With the offseason here, we've been spending the last several days taking a position-by-position review of the Cincinnati Bengals' 2013 season and giving a sneak peek at what may lie ahead in 2014.
The good: You didn't much see the Bengals' safeties get burned deep or appear out of position much this season, and for that reason, you have to consider 2013 a rather strong season for them. If you constantly saw them sprinting to catch up to receivers who caught passes behind them, well, that would certainly be a different story. Some of the safeties' success can be measured in the pressure they got on quarterbacks. Reggie Nelson and Crocker were used often in the Bengals' most timely blitz packages. Crocker, who came out of retirement in Week 4 as a backup nickel corner, eventually had his responsibilities changed to the point that he became considered a safety. Nelson's most memorable blitz of the year was his pressure on Detroit quarterback Matthew Stafford on Cincinnati's final defensive play of the Week 7 game. After Stafford threw an incomplete pass, the Lions punted short, giving the Bengals enough time and distance to march into position for Mike Nugent's second game-winning field goal in as many weeks.
The bad: Perhaps the biggest issue for the Bengals' safeties was their difficulty in coming away with turnovers. Specifically, George Iloka struggled to get his hands on interceptions or fumbles, and that had him frustrated much of the season. The second-year safety was seldom in position to make an interception, although he did have six pass breakups. He ended up eventually causing and recovering a fumble at San Diego in Week 13, and grabbed the first interception of his career in Week 16. Nelson had two interceptions and two fumble recoveries. Crocker had two interceptions, as well.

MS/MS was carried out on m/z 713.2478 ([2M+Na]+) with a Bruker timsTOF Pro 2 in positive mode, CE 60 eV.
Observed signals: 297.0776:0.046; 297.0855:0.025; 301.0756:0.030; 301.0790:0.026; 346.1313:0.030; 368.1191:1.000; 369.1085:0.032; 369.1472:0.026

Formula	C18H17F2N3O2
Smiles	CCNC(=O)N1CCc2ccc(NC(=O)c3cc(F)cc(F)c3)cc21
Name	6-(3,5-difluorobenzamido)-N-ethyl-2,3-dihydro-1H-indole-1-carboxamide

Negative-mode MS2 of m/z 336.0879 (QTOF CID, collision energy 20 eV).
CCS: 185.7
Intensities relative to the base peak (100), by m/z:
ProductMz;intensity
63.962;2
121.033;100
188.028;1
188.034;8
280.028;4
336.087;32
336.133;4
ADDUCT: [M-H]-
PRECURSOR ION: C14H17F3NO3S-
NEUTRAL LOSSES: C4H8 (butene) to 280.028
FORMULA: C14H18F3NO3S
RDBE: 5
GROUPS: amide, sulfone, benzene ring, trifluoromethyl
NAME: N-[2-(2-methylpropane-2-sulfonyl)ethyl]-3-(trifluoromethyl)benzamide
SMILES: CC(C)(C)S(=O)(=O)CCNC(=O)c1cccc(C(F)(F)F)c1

The money (2014 salary-cap numbers): Nelson ($4.5 million), Shawn Williams ($653,986), Iloka ($610,075). The Bengals likely will break training camp with the same lineup at safety that worked this season. Look for Nelson and Iloka to get the bulk of the snaps at the secondary positions that are largely undefined in the Bengals' scheme. There is no true free safety or strong safety. Although responsibilities of the positions differ slightly, the Bengals regard them equally from a terminology standpoint. After a strong rookie season on special teams, Williams has probably earned himself some additional defensive playing time in 2014. The Bengals are hopeful about re-signing Mays, an unrestricted free agent, but nothing is guaranteed. After finally starting to contribute after his role had changed several times at the start of the season, Mays was lost for the year in Week 8 when he suffered a shoulder injury. Although Crocker has spent the bulk of his career in Cincinnati, he's likely not coming back next season. He's either heading into retirement for good, or might look to follow former defensive coordinator Mike Zimmer to Minnesota.
Draft priority: Moderate. With Crocker likely gone, the Bengals will have a need for secondary depth. Since the cornerback position is an area of extreme need, they're more likely to add multiple corners than drafting say, two corners and a safety. Still, the fact remains that depth behind Nelson and Iloka could become quite thin if Mays isn't re-signed. With him out of the mix, that only leaves Williams. Drafting a safety who could star on special teams like Williams would be a smart addition.